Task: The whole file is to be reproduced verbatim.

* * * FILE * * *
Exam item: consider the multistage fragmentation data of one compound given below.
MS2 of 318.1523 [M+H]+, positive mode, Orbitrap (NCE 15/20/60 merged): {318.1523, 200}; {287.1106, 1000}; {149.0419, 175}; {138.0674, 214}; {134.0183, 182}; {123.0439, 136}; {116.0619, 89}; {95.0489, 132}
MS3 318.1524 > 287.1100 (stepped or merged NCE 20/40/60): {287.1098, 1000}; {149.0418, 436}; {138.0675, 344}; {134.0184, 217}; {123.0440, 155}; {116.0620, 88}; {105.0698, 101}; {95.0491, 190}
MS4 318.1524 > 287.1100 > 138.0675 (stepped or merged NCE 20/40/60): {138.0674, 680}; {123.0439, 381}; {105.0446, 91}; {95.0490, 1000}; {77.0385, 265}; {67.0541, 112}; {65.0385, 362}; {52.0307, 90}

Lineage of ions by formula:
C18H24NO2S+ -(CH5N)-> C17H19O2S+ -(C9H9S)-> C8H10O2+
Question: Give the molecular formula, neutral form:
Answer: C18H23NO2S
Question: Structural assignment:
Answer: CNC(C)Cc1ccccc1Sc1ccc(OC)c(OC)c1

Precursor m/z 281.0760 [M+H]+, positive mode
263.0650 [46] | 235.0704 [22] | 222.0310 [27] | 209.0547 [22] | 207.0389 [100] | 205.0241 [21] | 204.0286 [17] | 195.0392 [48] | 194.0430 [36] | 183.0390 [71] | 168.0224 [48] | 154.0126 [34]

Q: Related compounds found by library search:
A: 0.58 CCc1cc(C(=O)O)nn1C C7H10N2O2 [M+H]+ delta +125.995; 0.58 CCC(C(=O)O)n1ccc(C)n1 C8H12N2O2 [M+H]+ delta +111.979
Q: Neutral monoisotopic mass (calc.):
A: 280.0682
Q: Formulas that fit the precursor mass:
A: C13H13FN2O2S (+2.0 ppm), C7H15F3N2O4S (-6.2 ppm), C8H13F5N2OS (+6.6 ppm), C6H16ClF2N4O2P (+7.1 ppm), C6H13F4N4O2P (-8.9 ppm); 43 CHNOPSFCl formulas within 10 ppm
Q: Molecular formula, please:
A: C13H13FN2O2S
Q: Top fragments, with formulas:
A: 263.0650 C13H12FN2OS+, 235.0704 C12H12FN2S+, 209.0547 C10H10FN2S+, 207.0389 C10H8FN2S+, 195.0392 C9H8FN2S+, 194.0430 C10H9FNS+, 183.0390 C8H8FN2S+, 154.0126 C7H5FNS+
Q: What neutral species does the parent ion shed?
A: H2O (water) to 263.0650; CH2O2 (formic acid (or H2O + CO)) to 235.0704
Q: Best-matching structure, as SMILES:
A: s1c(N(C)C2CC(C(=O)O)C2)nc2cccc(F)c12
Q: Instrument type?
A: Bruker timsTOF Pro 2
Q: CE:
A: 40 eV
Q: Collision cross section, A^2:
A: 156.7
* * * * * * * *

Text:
Exam item: consider the multistage fragmentation data of one compound given below.
MS2 of 318.1523 [M+H]+, positive mode, Orbitrap (NCE 15/20/60 merged): {318.1523, 200}; {287.1106, 1000}; {149.0419, 175}; {138.0674, 214}; {134.0183, 182}; {123.0439, 136}; {116.0619, 89}; {95.0489, 132}
MS3 318.1524 > 287.1100 (stepped or merged NCE 20/40/60): {287.1098, 1000}; {149.0418, 436}; {138.0675, 344}; {134.0184, 217}; {123.0440, 155}; {116.0620, 88}; {105.0698, 101}; {95.0491, 190}
MS4 318.1524 > 287.1100 > 138.0675 (stepped or merged NCE 20/40/60): {138.0674, 680}; {123.0439, 381}; {105.0446, 91}; {95.0490, 1000}; {77.0385, 265}; {67.0541, 112}; {65.0385, 362}; {52.0307, 90}

Lineage of ions by formula:
C18H24NO2S+ -(CH5N)-> C17H19O2S+ -(C9H9S)-> C8H10O2+
Question: Give the molecular formula, neutral form:
Answer: C18H23NO2S
Question: Structural assignment:
Answer: CNC(C)Cc1ccccc1Sc1ccc(OC)c(OC)c1

Precursor m/z 281.0760 [M+H]+, positive mode
263.0650 [46] | 235.0704 [22] | 222.0310 [27] | 209.0547 [22] | 207.0389 [100] | 205.0241 [21] | 204.0286 [17] | 195.0392 [48] | 194.0430 [36] | 183.0390 [71] | 168.0224 [48] | 154.0126 [34]

Q: Related compounds found by library search:
A: 0.58 CCc1cc(C(=O)O)nn1C C7H10N2O2 [M+H]+ delta +125.995; 0.58 CCC(C(=O)O)n1ccc(C)n1 C8H12N2O2 [M+H]+ delta +111.979
Q: Neutral monoisotopic mass (calc.):
A: 280.0682
Q: Formulas that fit the precursor mass:
A: C13H13FN2O2S (+2.0 ppm), C7H15F3N2O4S (-6.2 ppm), C8H13F5N2OS (+6.6 ppm), C6H16ClF2N4O2P (+7.1 ppm), C6H13F4N4O2P (-8.9 ppm); 43 CHNOPSFCl formulas within 10 ppm
Q: Molecular formula, please:
A: C13H13FN2O2S
Q: Top fragments, with formulas:
A: 263.0650 C13H12FN2OS+, 235.0704 C12H12FN2S+, 209.0547 C10H10FN2S+, 207.0389 C10H8FN2S+, 195.0392 C9H8FN2S+, 194.0430 C10H9FNS+, 183.0390 C8H8FN2S+, 154.0126 C7H5FNS+
Q: What neutral species does the parent ion shed?
A: H2O (water) to 263.0650; CH2O2 (formic acid (or H2O + CO)) to 235.0704
Q: Best-matching structure, as SMILES:
A: s1c(N(C)C2CC(C(=O)O)C2)nc2cccc(F)c12
Q: Instrument type?
A: Bruker timsTOF Pro 2
Q: CE:
A: 40 eV
Q: Collision cross section, A^2:
A: 156.7